The children living in limbo: 'I feel 100 years old instead of 16' - The Guardian
He climbed the snow-capped mountains between Afghanistan and Iran, reluctantly boarded one of the fallible boats from Turkey to Greece, made his way across mainland Europe to Sweden, and he did the whole thing on his own at the age of 15. But the most significant journey Habibullah takes is the one that starts at 7am every morning. This is when he leaves his refugee camp in Linkoping, Sweden, and makes his way to school.
Every day he takes four buses – two there and two back – but it’s his chance to make a success of leaving his home in Afghanistan. He hopes it will make that traumatic trip across the world worthwhile. “I go to show my talent and I want to improve. I’m not good at maths or chemistry but I’m interested in English and Swedish.”
Habibullah will soon turn 17, which means he’s a little older than his 15- to 16-year-old classmates in the ninth grade, but he’s very proud of the fact that he can keep pace with them in many subjects, particularly in English.
However, it’s been making friends with the local children at school that’s proved a major challenge. “The Swedish children are friendly but unfortunately they don’t speak a lot [to me],” he says.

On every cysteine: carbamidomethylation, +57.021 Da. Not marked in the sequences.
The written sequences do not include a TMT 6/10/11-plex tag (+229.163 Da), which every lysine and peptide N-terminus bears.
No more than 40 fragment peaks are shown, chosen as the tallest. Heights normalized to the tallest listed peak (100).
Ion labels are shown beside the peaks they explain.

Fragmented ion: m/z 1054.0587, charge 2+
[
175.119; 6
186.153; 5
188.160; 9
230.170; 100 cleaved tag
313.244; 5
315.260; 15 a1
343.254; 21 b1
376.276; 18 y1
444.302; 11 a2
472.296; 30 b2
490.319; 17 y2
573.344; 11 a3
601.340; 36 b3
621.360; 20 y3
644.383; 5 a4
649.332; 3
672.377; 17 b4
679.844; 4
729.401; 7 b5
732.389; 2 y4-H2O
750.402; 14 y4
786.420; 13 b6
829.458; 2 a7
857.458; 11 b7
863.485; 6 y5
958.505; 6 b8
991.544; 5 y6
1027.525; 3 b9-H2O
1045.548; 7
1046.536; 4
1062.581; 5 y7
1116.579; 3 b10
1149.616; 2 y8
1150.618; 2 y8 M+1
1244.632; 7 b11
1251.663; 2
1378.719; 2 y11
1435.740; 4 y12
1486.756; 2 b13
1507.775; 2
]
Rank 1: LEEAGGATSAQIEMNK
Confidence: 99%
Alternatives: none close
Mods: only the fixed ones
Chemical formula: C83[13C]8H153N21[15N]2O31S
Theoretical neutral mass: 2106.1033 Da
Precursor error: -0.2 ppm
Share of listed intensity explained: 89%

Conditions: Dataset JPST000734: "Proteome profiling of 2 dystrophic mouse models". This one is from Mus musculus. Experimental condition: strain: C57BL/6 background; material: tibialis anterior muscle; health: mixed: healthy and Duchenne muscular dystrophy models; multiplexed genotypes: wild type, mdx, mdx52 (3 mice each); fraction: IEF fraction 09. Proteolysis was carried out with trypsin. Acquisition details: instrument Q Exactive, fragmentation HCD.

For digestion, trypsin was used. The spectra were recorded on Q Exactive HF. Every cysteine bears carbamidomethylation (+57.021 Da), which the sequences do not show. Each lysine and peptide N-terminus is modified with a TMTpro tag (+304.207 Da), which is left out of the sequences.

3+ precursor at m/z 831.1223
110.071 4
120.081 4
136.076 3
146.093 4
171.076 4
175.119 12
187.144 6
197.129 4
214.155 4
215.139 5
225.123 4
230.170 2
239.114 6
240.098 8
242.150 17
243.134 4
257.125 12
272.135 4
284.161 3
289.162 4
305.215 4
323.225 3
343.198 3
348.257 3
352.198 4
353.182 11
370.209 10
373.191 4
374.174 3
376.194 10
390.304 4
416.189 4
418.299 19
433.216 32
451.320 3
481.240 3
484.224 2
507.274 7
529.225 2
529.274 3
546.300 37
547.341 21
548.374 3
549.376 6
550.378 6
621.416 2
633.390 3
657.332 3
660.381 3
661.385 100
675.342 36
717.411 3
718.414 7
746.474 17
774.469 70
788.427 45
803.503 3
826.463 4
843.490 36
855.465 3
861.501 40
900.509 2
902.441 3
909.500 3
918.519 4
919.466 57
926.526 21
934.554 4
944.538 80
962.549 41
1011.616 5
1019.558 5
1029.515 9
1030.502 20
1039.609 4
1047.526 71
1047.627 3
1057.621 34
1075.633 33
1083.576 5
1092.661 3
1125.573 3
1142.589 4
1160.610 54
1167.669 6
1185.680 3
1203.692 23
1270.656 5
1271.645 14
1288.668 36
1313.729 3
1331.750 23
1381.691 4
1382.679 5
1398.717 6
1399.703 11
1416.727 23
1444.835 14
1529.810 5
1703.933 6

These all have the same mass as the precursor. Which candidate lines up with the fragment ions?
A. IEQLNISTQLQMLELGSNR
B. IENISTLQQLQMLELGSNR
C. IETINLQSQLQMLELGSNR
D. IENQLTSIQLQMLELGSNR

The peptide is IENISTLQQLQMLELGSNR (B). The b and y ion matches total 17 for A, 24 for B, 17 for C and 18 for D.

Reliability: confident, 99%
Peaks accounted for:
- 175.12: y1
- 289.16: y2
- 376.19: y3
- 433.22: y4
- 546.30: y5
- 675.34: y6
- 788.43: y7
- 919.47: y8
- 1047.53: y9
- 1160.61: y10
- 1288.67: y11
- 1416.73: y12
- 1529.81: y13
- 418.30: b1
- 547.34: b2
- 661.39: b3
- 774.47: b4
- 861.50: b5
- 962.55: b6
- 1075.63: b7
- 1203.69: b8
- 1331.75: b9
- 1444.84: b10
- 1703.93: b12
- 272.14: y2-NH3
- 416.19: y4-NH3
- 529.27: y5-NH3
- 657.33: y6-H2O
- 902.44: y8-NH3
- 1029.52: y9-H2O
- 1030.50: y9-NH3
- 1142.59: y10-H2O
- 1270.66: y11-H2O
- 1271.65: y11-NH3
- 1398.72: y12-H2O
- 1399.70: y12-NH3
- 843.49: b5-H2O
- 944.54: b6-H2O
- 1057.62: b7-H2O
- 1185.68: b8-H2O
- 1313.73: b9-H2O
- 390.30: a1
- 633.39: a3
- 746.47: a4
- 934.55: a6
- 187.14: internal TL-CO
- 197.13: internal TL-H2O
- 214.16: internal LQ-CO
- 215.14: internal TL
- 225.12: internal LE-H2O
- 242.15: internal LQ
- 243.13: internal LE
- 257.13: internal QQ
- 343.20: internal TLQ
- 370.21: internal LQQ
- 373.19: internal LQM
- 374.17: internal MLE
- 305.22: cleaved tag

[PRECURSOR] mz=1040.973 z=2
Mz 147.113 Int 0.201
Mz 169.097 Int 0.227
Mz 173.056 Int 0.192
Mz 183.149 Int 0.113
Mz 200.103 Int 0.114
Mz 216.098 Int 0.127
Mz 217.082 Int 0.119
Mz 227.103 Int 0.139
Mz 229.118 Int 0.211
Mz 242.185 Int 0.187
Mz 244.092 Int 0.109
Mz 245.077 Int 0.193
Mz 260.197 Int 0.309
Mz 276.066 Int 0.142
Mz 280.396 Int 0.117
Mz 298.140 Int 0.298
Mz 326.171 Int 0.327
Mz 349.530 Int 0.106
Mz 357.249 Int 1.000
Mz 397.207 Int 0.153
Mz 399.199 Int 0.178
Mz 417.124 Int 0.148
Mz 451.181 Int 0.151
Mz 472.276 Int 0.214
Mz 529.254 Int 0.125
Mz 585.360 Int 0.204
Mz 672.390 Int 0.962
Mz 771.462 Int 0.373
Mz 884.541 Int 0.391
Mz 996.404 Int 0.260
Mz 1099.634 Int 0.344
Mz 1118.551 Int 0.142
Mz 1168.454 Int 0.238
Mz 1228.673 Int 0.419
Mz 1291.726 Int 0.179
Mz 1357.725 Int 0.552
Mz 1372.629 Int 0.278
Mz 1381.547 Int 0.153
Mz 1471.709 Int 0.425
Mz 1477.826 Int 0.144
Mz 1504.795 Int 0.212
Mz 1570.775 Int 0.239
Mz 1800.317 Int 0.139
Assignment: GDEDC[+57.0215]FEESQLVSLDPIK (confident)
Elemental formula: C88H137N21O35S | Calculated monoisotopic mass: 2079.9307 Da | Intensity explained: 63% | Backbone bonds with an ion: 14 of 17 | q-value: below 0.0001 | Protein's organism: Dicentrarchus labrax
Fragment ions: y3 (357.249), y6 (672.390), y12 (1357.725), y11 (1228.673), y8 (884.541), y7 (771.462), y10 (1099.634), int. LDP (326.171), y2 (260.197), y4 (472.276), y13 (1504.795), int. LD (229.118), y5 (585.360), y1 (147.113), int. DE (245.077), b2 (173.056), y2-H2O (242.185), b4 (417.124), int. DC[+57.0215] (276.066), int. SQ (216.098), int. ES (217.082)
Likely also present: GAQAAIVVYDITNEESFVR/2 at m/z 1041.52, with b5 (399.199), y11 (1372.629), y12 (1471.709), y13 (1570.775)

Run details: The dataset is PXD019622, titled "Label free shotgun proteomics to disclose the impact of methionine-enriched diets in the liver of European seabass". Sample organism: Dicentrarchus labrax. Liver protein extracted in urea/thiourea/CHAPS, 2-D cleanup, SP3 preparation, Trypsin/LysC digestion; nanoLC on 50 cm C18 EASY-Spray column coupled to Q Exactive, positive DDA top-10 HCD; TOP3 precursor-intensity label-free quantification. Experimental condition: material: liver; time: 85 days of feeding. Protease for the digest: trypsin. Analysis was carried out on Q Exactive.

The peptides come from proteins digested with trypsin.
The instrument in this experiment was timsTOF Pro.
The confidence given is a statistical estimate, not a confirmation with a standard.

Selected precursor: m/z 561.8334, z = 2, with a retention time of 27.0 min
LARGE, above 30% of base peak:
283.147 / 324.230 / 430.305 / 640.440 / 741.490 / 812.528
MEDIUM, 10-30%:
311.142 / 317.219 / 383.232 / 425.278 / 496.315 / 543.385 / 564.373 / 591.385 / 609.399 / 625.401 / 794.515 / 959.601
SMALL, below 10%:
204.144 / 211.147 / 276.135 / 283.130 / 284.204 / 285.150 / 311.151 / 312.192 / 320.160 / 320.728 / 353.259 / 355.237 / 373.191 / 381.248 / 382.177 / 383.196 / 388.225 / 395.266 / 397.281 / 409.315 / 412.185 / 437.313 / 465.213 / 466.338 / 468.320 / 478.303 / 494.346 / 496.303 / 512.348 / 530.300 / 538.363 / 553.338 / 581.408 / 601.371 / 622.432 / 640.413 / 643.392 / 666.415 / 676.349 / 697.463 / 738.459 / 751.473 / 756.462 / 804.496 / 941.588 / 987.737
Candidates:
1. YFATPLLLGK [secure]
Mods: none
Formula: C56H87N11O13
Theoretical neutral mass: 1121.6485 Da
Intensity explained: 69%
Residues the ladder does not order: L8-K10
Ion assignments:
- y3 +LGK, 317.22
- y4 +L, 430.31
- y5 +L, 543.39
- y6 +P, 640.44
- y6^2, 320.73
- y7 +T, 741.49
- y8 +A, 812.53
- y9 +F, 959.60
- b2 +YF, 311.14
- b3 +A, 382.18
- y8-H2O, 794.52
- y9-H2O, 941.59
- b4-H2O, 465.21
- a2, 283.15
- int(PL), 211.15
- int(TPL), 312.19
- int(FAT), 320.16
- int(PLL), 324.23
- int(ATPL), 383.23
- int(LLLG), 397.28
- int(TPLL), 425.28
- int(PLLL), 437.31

“But they are very kind …” he adds quickly, keen to clarify he’s not complaining. Finishing any story about how difficult he finds something on a positive note is a conversational tic of Habibullah’s.
“I was in such a bad situation over the last year but now I’m fine. I just need my brain to accept all of the things that happened to me,” he says. “I feel 100-years-old instead of 16. Everyone has the same question: ‘Can I help?’ But no-one can help me be happy.”
Sweden’s asylum policy is different to that of many other countries, and he is not only able to go to school but he has also been assigned a godmother, who is teaching Habibullah the Swedish way of doing things. The thing he’s most perplexed by is the Swedish habit of always being absolutely punctual. “If you are even one minute late, people are so cross,” he sighs. - Read More